When you have a joint account, either person on the account can transact in the account. As part of our estate planning package, my wife and I created a trust with both of us as co-trustees (see Will and Trust Through Employer Legal Plan). We stated in the trust that each trustee can act alone. Our trust account is set up as such, similar to a joint account.
No Joint IRA or Joint HSA
However, our IRAs and HSAs can only be in our individual names. It’s not possible to have a joint IRA or a joint HSA.
We have named each other as the beneficiary of our IRAs and HSAs, but the beneficiary only becomes relevant after the account owner dies. When your spouse is living, you don’t have any authority over their IRA or HSA unless they specifically grant you permission.
Power of Attorney May Not Be Recognized
We also executed a Durable Power of Attorney (DPOA) in our estate planning package. We granted the authority to act on behalf of each other in case we aren’t capable to act ourselves, but we also learned that financial institutions often don’t recognize these generic Powers of Attorney. They want their own language specific to accounts at their institution.
It’ll be a bummer if you’re only told they don’t accept your Power of Attorney when you really need to use it. Most financial institutions have a process to get authorization from someone to transact in their accounts. It’s better to be prepared and go through the process before you need to act on someone’s behalf.
Not Limited to Spouse
Although it’s most common to get authorization from your spouse, the authorization process doesn’t limit it to a spouse. The account owner can grant authorization to anyone — a sibling, an adult child, or even a non-family member.
Except for a married couple, it’s better in many situations to only get authorization to manage the accounts and not become a joint owner (you can’t be a joint owner of a retirement account anyway). You may be responsible for part of the taxes if you’re a joint owner.
No Sharing Login and Password
Going through the official authorization process is the right way to do it. Using another person’s login and password can weaken their protection from the financial institution. It can also put you in a position where you can be accused of identity theft or hacking.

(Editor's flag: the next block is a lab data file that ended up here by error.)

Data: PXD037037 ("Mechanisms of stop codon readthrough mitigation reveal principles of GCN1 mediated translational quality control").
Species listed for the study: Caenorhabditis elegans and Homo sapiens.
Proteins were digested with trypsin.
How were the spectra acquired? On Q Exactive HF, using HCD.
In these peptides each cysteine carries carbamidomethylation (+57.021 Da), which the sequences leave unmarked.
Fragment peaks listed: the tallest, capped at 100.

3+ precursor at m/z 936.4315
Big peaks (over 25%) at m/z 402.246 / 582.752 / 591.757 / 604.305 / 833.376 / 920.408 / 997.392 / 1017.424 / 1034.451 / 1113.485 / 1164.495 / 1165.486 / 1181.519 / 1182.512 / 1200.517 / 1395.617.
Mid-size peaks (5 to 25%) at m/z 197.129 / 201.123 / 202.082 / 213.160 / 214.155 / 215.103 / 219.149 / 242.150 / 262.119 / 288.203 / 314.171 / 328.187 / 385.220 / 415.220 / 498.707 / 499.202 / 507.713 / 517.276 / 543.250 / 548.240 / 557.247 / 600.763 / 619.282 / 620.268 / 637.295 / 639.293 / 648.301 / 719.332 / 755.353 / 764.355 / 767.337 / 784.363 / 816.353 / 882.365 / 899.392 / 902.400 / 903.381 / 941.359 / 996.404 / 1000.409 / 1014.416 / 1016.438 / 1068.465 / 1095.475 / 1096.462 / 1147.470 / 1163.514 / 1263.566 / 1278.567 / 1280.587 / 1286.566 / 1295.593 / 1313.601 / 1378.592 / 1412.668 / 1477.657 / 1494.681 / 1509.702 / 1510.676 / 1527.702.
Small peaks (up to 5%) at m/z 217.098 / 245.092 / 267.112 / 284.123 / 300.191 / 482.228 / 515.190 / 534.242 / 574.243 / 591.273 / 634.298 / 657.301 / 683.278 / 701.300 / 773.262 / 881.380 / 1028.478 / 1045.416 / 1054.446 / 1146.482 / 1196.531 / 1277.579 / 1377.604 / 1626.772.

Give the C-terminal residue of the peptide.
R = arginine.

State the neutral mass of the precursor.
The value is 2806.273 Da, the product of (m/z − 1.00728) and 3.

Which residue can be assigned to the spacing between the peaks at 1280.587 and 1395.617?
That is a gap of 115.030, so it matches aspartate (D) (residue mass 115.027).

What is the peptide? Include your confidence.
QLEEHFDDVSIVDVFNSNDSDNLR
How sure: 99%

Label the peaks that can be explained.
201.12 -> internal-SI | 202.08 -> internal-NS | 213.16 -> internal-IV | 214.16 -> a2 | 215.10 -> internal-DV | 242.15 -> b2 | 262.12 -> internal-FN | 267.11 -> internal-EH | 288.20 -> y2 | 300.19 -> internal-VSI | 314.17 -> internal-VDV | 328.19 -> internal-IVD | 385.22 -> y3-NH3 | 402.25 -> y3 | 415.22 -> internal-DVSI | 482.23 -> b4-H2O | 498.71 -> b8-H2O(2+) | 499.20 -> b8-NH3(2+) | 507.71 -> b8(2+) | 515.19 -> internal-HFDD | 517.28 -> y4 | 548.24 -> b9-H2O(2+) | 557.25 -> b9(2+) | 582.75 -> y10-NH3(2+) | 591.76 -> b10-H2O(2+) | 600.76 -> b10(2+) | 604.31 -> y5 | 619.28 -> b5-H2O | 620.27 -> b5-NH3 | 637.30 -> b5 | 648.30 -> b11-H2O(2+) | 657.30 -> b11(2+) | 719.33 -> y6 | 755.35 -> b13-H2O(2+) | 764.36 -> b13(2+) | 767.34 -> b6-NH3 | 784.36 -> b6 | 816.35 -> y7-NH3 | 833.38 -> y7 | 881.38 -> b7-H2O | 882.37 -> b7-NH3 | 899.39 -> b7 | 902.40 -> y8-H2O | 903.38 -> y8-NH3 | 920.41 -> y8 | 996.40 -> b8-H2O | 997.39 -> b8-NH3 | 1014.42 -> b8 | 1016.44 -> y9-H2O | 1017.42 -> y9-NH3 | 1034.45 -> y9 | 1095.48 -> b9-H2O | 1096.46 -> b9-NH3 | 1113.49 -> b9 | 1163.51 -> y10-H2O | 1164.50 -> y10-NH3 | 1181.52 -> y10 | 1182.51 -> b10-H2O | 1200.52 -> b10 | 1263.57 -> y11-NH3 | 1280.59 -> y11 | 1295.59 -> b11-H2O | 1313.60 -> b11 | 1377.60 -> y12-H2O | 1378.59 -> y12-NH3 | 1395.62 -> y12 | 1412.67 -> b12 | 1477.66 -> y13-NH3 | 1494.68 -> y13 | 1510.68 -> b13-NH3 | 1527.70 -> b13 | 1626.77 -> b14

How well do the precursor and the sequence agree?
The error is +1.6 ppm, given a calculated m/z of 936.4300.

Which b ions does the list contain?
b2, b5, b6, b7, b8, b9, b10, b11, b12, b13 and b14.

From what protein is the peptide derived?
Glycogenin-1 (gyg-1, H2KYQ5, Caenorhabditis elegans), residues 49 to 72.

After the account owner gives authorization, you should log in with your own username and password when you manage their accounts.
We have IRAs at Vanguard. Vanguard has a process for an account owner to authorize another person to act on their behalf over their accounts. They call it agent authorization or account permissions.
Vanguard allows three levels of access.
- If you have Information Only access, you can monitor the account but you can’t do anything.
- If you have Limited Authority, you can transact within the account or send money out to an already-linked bank account or the address on file.
- If you have Full Authority, you can do a number of other things.
The process has to be initiated by the account owner.
You can grant the Information Only or Limited Authority permission online. It’s not clear how you can grant Full Authority. It looks like there used to be an Agent Authorization form but all the links to the form are dead on Vanguard’s website. Please contact Vanguard customer service to get the form for Full Authority.
Here’s how to grant Information Only or Limited Authority permission online:
After logging in to Vanguard, click on “Profile & account settings” at the top. Then click on the Security tab and “Account permissions.”
The grantee must also have a Vanguard account. The account owner needs one of the grantee’s Vanguard account numbers. Vanguard will send an email to the grantee to confirm that they will accept the authorization. The permissions are effective only after the grantee accepts. The grantee will see additional accounts listed when they log in.